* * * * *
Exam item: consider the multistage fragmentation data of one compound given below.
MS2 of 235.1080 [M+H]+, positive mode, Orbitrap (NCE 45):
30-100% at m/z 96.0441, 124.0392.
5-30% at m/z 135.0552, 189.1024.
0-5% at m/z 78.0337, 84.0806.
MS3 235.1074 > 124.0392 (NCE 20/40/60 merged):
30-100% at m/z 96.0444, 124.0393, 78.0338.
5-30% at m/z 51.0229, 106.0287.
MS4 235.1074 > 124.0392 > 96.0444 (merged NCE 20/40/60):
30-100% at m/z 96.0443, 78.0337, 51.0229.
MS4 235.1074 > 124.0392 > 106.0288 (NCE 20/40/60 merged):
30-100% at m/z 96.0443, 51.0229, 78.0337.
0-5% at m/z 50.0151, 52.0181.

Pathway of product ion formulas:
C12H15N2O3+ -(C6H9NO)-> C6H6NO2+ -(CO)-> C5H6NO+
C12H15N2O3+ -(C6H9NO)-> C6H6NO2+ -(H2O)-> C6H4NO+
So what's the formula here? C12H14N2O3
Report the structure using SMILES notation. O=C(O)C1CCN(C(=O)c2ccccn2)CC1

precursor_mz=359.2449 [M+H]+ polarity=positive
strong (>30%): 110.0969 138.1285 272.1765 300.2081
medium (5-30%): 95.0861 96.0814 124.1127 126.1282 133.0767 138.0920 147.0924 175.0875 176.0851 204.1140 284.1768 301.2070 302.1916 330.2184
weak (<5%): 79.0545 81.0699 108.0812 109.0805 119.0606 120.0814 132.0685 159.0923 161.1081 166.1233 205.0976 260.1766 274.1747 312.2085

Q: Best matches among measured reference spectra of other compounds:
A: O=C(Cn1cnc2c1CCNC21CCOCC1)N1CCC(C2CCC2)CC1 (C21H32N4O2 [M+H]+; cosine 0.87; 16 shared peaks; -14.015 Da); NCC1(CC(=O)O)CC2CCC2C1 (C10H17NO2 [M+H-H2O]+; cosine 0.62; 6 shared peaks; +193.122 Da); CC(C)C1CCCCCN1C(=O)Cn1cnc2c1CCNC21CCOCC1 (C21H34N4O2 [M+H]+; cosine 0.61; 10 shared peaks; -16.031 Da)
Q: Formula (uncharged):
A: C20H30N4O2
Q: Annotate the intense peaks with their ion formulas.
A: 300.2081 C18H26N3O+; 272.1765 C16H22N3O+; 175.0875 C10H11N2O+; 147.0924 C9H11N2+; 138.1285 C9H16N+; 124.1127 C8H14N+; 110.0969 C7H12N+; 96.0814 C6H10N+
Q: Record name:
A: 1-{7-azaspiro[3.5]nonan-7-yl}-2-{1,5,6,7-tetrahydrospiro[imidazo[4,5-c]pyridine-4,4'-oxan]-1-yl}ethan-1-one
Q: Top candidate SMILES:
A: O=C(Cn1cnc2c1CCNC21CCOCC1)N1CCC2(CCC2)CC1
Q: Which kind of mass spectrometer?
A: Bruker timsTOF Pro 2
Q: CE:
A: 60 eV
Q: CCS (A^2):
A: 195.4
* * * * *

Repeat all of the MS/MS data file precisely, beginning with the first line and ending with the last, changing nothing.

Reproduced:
Exam item: consider the multistage fragmentation data of one compound given below.
MS2 of 235.1080 [M+H]+, positive mode, Orbitrap (NCE 45):
30-100% at m/z 96.0441, 124.0392.
5-30% at m/z 135.0552, 189.1024.
0-5% at m/z 78.0337, 84.0806.
MS3 235.1074 > 124.0392 (NCE 20/40/60 merged):
30-100% at m/z 96.0444, 124.0393, 78.0338.
5-30% at m/z 51.0229, 106.0287.
MS4 235.1074 > 124.0392 > 96.0444 (merged NCE 20/40/60):
30-100% at m/z 96.0443, 78.0337, 51.0229.
MS4 235.1074 > 124.0392 > 106.0288 (NCE 20/40/60 merged):
30-100% at m/z 96.0443, 51.0229, 78.0337.
0-5% at m/z 50.0151, 52.0181.

Pathway of product ion formulas:
C12H15N2O3+ -(C6H9NO)-> C6H6NO2+ -(CO)-> C5H6NO+
C12H15N2O3+ -(C6H9NO)-> C6H6NO2+ -(H2O)-> C6H4NO+
So what's the formula here? C12H14N2O3
Report the structure using SMILES notation. O=C(O)C1CCN(C(=O)c2ccccn2)CC1

precursor_mz=359.2449 [M+H]+ polarity=positive
strong (>30%): 110.0969 138.1285 272.1765 300.2081
medium (5-30%): 95.0861 96.0814 124.1127 126.1282 133.0767 138.0920 147.0924 175.0875 176.0851 204.1140 284.1768 301.2070 302.1916 330.2184
weak (<5%): 79.0545 81.0699 108.0812 109.0805 119.0606 120.0814 132.0685 159.0923 161.1081 166.1233 205.0976 260.1766 274.1747 312.2085

Q: Best matches among measured reference spectra of other compounds:
A: O=C(Cn1cnc2c1CCNC21CCOCC1)N1CCC(C2CCC2)CC1 (C21H32N4O2 [M+H]+; cosine 0.87; 16 shared peaks; -14.015 Da); NCC1(CC(=O)O)CC2CCC2C1 (C10H17NO2 [M+H-H2O]+; cosine 0.62; 6 shared peaks; +193.122 Da); CC(C)C1CCCCCN1C(=O)Cn1cnc2c1CCNC21CCOCC1 (C21H34N4O2 [M+H]+; cosine 0.61; 10 shared peaks; -16.031 Da)
Q: Formula (uncharged):
A: C20H30N4O2
Q: Annotate the intense peaks with their ion formulas.
A: 300.2081 C18H26N3O+; 272.1765 C16H22N3O+; 175.0875 C10H11N2O+; 147.0924 C9H11N2+; 138.1285 C9H16N+; 124.1127 C8H14N+; 110.0969 C7H12N+; 96.0814 C6H10N+
Q: Record name:
A: 1-{7-azaspiro[3.5]nonan-7-yl}-2-{1,5,6,7-tetrahydrospiro[imidazo[4,5-c]pyridine-4,4'-oxan]-1-yl}ethan-1-one
Q: Top candidate SMILES:
A: O=C(Cn1cnc2c1CCNC21CCOCC1)N1CCC2(CCC2)CC1
Q: Which kind of mass spectrometer?
A: Bruker timsTOF Pro 2
Q: CE:
A: 60 eV
Q: CCS (A^2):
A: 195.4